MedicalResearch.com Interview with:
Dr Hood Thabit and
Co-author: Dr Roman Hovorka
University of Cambridge Metabolic Research Laboratories
Wellcome Trust-MRC Institute of Metabolic Science
MedicalResearch.com: What is the background for this study? What are the main findings?
Response: Type 1 diabetes is an insulin-deficient condition, therefore people with type 1 diabetes need to be on life-long insulin therapy to maintain normal blood glucose levels. Currently insulin is delivered either by injections (with an insulin pen) or by infusion (with an insulin pump). In addition, they have to monitor their blood glucose regularly by performing fingerprick measurements several times a day, to avoid over- or under-dosing with insulin. Hypoglycaemia, or low blood glucose, can occur as a result of giving too much insulin; if severe or prolonged can lead to the patient being unconscious and in some cases sudden death. Hyperglycaemia, or high blood glucose, can occur as a result of giving too little insulin, and chronic hyperglycaemia can lead to diabetes related complications such as blindness, kidney failure and heart disease. Maintaining blood glucose within a normal range poses a daily challenge and struggle for many people with type 1 diabetes, who have to juggle with the variability and unpredictability of their glucose levels and insulin requirements due to meals, physical activity and stress.
People with type 1 diabetes have on average 3 episodes of severe hypoglycaemia per year which requires third party assistance and sometimes hospitalisation. In the UK, the average HbA1c for people with type 1 diabetes is around 8.5% (69mmol/mol), which puts them at risk of diabetes complications and developing significant disability affecting their lives. There is therefore an unmet need of a novel therapeutic approach to be able to automatically modulate and change the amount of insulin delivered, based on real-time glucose levels. The artificial pancreas, or closed-loop insulin delivery, is an emerging technology which couples real-time sensor glucose levels with insulin delivery under the direction of a control algorithm, and automatically steps-up insulin delivery when glucose levels are going up, and reduces or suspends insulin delivery when glucose levels are going down. The longest home study to date was recently performed by researchers at the University of Cambridge and showed that compared to best available therapy, the artificial pancreas significantly improved long-term glucose control (HbA1c) and reduces the risk of hypoglycaemia.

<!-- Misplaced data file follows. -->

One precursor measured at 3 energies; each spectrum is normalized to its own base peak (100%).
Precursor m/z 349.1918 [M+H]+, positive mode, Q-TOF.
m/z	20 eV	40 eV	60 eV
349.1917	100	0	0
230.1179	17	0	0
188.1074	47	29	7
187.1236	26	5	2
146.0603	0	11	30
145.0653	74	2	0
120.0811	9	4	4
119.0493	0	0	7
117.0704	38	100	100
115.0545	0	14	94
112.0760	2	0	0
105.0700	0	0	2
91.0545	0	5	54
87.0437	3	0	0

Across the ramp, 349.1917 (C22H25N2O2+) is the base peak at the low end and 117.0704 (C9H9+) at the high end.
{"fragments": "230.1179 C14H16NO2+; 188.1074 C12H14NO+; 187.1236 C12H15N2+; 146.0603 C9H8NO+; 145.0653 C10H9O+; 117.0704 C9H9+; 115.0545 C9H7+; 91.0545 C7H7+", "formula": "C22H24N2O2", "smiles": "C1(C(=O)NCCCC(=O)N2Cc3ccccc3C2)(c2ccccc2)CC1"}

MedicalResearch.com: What should readers take away from your report?
Response: The past decade has seen rapid advances in the field of closed-loop insulin delivery. It has transitioned from research facility based studies, where patients were closely supervised and monitored, to 3-months home study where patients used the system in their day-to-day lives without any restriction or supervision. Results have been very promising, showing improved HbA1c whilst reducing the risk hypoglycaemia, which has not been achievable with conventional insulin therapy previously. The artificial pancreas may therefore serve as a viable alternative to beta-cell replacement until a cure can be found for type 1 diabetes.
MedicalResearch.com: What recommendations do you have for future research as a result of this study?
Response: Several pivotal studies are currently underway by device manufacturers and academic groups. An artificial pancreas system is likely going to be commercialised and available for use in clinical practise by 2018.
The first commercially available artificial pancreas will be a single-hormone (insulin only) delivery system. It may take several more years for dual-hormone (insulin and glucagon) delivery system to be available for clinical use, as it will be dependent on the development of stable glucagon formulation and dual-pump chamber device, with the long-term safety of glucagon needing further evaluation for regulatory approval.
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Hood Thabit, Roman Hovorka. Coming of age: the artificial pancreas for type 1 diabetes. Diabetologia, June 2016 DOI: 10.1007/s00125-016-4022-4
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